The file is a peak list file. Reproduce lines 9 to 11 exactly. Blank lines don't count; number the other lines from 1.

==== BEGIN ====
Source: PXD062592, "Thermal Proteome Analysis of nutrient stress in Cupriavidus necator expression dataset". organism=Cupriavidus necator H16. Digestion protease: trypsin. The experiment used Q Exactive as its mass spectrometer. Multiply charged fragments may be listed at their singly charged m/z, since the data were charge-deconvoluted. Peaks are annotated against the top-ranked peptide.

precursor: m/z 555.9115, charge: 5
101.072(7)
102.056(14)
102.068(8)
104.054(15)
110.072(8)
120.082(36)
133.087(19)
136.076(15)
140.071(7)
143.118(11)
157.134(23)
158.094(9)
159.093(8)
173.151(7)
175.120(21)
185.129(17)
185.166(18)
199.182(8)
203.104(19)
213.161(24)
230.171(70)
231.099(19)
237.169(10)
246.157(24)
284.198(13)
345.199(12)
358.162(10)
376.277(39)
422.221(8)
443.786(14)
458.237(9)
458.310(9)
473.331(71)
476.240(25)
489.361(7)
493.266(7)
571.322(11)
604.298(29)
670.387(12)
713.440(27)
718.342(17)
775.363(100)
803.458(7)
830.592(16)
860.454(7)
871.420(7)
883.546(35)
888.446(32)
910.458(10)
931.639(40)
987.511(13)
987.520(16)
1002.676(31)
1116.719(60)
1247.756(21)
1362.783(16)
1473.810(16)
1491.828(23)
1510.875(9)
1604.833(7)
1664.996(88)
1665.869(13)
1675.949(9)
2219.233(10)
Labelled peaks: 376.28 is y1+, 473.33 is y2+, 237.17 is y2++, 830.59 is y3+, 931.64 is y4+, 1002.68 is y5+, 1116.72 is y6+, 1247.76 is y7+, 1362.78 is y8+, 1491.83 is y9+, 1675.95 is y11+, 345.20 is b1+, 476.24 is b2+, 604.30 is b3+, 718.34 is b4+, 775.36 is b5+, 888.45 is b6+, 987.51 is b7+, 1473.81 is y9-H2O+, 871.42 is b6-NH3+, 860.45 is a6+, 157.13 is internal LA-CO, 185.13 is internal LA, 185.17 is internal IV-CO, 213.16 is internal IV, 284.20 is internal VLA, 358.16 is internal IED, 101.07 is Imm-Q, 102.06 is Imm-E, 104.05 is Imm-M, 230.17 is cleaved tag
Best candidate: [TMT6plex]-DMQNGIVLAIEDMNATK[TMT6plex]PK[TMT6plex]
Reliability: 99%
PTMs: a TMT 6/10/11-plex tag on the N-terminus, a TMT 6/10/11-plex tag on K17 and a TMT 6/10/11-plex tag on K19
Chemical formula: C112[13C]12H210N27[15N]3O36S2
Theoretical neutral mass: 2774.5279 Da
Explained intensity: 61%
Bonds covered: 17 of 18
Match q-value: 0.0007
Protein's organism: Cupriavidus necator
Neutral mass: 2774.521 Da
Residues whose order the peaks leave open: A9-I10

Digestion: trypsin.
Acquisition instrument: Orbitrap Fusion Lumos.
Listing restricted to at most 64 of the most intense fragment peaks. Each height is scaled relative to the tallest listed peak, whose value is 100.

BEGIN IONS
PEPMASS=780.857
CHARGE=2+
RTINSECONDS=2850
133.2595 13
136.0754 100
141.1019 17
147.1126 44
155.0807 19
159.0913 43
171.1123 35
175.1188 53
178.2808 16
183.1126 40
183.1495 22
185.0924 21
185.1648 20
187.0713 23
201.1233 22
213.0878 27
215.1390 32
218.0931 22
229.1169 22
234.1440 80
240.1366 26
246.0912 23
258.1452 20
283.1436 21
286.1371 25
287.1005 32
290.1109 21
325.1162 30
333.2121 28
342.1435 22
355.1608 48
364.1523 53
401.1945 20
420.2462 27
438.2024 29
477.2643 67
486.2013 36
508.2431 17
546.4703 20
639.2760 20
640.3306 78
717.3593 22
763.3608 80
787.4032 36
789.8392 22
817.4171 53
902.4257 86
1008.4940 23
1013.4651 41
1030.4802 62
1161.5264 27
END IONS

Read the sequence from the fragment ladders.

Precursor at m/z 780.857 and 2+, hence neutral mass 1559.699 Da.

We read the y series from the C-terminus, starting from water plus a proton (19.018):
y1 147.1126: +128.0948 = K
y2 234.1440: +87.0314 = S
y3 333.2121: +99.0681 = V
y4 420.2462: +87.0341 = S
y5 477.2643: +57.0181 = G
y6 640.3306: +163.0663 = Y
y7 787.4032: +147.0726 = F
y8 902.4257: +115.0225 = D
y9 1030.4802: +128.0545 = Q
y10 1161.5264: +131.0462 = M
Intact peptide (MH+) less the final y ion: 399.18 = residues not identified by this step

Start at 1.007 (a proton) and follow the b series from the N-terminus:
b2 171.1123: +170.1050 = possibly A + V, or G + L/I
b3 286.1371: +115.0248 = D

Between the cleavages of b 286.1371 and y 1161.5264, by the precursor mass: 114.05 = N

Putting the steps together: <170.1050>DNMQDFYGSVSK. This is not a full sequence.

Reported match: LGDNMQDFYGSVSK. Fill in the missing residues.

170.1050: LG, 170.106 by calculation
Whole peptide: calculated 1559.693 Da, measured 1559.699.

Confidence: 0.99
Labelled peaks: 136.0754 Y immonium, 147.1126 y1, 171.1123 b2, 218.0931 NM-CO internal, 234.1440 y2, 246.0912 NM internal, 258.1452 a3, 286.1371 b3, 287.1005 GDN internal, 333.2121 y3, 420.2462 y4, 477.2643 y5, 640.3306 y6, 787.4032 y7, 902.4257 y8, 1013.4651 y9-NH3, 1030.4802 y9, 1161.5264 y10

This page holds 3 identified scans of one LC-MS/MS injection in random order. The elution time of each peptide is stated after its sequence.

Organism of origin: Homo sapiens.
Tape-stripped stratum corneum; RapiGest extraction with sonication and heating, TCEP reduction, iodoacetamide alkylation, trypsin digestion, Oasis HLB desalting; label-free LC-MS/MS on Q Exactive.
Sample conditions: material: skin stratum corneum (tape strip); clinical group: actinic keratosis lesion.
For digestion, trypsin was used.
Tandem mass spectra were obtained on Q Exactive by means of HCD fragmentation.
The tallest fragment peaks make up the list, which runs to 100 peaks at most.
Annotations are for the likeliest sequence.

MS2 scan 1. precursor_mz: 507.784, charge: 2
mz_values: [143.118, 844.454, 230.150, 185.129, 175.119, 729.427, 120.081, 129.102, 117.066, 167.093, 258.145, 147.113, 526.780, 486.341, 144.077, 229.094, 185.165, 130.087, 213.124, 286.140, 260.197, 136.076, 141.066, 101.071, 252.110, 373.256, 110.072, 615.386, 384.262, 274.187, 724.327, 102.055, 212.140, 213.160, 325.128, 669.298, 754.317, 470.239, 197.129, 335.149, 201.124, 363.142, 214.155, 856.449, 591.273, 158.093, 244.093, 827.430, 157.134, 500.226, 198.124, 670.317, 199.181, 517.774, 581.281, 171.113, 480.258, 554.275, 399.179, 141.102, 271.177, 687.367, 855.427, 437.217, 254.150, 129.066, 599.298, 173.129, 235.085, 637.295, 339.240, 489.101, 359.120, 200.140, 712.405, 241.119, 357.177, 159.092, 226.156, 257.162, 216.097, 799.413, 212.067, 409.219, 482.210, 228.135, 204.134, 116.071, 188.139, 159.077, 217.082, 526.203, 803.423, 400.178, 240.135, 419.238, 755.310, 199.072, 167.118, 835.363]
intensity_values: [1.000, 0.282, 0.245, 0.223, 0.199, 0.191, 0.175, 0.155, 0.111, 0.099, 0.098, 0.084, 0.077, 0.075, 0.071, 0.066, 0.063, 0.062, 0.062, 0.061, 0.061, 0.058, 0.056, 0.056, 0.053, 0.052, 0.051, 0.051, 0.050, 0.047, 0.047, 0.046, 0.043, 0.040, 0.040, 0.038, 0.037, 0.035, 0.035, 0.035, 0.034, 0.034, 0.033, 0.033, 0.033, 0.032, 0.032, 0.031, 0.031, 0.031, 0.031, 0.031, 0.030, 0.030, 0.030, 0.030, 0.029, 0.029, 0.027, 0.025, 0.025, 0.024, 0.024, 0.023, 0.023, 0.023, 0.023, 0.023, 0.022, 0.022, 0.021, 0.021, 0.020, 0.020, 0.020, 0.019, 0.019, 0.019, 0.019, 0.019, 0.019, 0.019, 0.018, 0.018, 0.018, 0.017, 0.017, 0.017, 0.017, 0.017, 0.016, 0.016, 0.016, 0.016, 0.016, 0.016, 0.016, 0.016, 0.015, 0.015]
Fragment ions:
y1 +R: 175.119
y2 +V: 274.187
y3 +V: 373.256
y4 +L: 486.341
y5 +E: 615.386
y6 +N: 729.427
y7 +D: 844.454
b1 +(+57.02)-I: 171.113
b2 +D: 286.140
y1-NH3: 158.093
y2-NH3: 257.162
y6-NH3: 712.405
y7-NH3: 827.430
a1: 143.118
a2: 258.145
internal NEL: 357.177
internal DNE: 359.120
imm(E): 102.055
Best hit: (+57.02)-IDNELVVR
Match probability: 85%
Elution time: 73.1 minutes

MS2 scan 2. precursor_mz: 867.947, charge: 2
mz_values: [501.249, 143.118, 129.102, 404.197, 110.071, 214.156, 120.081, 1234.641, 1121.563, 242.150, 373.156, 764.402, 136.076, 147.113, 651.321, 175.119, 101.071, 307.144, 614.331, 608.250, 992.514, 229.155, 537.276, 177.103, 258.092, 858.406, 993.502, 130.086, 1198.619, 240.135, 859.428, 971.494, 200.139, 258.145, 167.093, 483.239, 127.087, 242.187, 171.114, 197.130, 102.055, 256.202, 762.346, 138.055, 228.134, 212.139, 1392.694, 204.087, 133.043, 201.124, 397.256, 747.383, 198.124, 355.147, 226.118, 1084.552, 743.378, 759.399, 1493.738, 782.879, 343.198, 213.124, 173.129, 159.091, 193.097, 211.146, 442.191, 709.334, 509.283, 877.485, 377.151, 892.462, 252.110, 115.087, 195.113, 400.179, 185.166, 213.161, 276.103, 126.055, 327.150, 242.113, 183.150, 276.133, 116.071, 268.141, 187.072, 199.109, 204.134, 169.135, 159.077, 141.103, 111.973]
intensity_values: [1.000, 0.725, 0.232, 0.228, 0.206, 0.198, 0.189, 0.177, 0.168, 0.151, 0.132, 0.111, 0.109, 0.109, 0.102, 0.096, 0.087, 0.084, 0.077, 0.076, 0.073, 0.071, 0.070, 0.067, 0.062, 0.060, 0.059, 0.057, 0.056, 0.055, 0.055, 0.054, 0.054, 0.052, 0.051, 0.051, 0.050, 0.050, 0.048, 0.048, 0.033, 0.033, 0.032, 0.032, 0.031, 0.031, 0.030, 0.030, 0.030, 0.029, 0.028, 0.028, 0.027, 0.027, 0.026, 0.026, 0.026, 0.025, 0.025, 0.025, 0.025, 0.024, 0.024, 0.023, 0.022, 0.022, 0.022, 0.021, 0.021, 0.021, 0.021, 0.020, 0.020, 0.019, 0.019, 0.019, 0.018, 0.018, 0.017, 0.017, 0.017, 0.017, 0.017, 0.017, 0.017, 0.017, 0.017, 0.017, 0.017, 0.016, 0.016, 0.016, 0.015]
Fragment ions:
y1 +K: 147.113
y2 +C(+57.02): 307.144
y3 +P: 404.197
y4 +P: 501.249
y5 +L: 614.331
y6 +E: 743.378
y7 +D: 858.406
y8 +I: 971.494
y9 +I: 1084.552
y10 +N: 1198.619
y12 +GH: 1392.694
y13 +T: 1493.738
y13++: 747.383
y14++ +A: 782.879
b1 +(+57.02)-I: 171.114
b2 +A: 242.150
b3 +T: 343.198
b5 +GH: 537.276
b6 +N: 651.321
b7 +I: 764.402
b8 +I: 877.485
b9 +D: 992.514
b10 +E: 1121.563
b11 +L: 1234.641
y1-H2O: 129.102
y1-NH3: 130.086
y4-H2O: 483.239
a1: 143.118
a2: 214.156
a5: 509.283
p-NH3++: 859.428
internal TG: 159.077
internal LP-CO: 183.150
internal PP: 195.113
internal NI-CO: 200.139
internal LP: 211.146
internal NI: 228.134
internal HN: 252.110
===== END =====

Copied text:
133.087(19)
136.076(15)
140.071(7)